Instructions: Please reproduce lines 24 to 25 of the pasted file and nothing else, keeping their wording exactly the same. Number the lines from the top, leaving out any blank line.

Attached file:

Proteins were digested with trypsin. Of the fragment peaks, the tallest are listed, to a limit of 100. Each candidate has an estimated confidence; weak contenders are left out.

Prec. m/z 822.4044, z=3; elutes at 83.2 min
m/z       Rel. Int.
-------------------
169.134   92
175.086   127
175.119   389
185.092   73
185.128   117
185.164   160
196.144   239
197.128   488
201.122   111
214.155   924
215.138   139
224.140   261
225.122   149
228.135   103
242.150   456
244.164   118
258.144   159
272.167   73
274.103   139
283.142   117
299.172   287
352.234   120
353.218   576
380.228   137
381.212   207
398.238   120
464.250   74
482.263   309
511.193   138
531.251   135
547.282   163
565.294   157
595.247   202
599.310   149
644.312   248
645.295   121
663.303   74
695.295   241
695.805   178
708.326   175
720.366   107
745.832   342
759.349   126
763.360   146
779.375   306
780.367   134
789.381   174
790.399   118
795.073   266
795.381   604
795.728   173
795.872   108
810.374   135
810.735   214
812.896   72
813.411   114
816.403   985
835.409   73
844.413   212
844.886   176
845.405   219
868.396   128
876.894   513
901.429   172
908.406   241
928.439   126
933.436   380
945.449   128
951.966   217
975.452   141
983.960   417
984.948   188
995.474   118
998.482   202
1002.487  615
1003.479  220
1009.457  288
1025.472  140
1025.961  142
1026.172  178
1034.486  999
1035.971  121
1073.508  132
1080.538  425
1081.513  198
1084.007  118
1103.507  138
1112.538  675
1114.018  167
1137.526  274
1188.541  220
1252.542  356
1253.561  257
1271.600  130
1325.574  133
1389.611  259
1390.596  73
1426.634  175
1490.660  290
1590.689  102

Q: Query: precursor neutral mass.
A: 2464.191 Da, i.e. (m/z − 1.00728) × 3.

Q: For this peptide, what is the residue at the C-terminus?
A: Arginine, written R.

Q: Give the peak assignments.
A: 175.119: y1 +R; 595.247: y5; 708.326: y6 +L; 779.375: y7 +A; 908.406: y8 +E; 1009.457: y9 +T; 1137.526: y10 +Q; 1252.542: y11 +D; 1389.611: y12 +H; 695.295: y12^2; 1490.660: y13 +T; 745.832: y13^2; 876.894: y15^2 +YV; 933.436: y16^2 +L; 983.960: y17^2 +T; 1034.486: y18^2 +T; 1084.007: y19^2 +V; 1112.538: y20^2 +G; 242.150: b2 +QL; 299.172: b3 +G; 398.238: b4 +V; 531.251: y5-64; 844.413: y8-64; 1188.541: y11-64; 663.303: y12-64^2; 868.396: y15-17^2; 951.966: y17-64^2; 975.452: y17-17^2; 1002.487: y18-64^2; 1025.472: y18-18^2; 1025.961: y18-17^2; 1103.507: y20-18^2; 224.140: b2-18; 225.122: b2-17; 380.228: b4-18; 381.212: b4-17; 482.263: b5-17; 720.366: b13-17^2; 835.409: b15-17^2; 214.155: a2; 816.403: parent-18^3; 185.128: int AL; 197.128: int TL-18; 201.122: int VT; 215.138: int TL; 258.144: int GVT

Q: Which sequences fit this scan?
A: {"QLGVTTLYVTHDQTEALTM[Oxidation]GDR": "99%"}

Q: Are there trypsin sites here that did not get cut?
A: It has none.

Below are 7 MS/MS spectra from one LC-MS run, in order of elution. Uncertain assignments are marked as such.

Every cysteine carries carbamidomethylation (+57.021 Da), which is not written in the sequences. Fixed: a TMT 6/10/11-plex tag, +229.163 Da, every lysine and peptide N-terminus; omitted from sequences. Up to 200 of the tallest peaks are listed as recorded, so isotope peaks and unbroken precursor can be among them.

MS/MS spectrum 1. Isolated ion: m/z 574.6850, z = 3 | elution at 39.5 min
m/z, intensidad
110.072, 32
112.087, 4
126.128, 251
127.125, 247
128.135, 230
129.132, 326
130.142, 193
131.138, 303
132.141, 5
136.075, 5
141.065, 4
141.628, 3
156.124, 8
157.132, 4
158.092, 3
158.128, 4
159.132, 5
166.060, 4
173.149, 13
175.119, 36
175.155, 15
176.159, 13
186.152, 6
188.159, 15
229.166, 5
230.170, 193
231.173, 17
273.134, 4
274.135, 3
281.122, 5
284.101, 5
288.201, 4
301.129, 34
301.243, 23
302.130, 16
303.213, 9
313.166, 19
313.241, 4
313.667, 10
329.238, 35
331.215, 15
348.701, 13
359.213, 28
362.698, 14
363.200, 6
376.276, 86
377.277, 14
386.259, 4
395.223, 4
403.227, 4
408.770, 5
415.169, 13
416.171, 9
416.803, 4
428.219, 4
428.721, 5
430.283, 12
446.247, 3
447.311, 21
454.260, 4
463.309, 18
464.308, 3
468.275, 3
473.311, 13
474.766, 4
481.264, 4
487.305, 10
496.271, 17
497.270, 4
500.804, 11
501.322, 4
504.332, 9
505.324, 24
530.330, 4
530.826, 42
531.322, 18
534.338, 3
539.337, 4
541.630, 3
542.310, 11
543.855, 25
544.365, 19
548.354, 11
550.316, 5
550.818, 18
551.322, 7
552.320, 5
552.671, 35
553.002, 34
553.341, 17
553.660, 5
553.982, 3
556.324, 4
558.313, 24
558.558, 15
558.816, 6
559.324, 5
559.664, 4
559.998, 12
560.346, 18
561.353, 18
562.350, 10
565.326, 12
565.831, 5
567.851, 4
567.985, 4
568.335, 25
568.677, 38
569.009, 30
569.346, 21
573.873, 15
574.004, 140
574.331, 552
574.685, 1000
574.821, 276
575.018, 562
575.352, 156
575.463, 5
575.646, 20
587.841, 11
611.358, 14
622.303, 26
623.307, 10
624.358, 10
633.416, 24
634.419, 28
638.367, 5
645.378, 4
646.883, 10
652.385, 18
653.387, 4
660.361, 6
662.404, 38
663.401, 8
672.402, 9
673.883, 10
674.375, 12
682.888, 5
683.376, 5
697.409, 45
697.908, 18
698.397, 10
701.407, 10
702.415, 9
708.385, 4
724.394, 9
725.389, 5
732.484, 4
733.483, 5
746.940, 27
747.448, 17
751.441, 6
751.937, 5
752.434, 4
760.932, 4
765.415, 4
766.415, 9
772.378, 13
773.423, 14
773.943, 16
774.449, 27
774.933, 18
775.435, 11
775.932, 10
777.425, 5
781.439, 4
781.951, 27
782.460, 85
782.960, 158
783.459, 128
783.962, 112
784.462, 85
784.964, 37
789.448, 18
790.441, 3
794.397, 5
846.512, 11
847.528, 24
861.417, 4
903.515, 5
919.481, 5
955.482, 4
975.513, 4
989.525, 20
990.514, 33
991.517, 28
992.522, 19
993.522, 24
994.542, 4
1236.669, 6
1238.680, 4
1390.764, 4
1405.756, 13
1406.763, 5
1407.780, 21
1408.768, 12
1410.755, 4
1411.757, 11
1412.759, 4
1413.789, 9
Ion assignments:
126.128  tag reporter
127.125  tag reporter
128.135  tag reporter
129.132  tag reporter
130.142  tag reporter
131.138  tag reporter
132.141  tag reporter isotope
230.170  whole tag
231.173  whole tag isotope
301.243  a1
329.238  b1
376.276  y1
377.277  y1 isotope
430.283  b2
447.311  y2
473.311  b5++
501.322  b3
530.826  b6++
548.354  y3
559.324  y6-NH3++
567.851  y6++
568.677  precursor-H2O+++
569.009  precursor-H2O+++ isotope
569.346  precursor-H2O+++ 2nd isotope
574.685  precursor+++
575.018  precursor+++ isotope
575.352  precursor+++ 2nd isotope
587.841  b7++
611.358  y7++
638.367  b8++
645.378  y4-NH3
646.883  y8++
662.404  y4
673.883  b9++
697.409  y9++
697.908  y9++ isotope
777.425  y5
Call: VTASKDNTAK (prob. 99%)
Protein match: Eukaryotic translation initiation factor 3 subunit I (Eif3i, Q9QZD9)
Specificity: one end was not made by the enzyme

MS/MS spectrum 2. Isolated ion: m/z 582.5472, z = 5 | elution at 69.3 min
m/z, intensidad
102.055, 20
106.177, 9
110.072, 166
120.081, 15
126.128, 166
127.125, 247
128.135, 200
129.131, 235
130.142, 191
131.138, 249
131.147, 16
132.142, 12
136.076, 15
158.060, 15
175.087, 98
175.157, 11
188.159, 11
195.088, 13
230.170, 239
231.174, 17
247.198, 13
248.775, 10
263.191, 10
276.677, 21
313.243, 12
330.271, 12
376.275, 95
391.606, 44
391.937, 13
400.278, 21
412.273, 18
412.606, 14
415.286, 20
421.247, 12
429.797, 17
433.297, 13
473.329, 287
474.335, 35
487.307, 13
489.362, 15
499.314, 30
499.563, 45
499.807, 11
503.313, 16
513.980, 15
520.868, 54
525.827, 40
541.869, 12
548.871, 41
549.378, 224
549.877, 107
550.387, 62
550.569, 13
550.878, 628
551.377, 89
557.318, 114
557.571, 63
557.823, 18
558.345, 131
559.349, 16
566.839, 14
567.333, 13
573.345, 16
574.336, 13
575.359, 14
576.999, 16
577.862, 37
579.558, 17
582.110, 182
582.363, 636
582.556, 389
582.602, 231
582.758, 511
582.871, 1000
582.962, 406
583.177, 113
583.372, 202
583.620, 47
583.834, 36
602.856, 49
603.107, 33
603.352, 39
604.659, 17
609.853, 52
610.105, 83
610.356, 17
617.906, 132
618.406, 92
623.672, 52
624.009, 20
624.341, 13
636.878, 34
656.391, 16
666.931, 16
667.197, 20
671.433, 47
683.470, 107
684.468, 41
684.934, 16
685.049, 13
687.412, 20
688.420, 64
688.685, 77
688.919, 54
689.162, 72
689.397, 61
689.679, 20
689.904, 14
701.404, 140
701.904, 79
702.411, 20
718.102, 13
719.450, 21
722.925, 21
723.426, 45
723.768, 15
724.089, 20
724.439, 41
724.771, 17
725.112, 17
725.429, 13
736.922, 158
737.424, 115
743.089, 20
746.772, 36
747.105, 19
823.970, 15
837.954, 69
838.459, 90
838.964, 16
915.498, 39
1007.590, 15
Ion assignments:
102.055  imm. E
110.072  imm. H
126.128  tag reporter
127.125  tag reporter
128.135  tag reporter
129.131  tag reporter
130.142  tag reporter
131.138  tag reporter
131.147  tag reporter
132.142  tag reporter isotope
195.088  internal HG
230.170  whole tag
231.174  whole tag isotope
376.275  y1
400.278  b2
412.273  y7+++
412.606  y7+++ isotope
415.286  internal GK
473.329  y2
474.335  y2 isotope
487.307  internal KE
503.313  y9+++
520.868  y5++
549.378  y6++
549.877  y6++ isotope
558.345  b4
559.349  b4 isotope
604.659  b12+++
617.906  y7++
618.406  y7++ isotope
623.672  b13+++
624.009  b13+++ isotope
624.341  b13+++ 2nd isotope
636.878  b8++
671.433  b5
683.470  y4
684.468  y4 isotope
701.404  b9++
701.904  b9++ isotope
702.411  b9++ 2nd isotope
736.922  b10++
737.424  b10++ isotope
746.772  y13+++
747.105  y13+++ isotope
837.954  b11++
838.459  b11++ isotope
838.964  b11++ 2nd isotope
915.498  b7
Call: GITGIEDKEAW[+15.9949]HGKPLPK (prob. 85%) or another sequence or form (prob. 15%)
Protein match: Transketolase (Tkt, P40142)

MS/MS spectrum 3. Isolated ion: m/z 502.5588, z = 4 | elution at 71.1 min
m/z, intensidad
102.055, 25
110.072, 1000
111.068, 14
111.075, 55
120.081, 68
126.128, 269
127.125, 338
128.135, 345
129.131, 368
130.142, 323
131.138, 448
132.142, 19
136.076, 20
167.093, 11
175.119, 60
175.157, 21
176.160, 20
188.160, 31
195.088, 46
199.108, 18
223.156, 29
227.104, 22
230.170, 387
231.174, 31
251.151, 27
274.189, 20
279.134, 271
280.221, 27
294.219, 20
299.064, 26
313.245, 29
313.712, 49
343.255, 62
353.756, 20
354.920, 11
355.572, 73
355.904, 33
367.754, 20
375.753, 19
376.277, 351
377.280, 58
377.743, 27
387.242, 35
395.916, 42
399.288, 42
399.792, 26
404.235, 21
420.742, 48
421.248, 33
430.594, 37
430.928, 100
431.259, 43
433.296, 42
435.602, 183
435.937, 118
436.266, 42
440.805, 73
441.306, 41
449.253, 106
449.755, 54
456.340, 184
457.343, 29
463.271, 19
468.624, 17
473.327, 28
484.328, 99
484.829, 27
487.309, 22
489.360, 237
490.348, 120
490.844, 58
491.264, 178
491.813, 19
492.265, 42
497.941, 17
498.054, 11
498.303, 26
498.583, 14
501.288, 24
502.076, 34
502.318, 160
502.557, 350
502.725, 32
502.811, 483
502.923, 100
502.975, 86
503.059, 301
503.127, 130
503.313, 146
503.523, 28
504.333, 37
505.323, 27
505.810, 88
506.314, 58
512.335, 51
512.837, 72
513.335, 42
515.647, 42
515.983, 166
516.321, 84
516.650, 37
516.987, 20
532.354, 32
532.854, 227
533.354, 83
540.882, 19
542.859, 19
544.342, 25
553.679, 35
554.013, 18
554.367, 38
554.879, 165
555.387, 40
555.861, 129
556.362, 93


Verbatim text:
283.142   117
299.172   287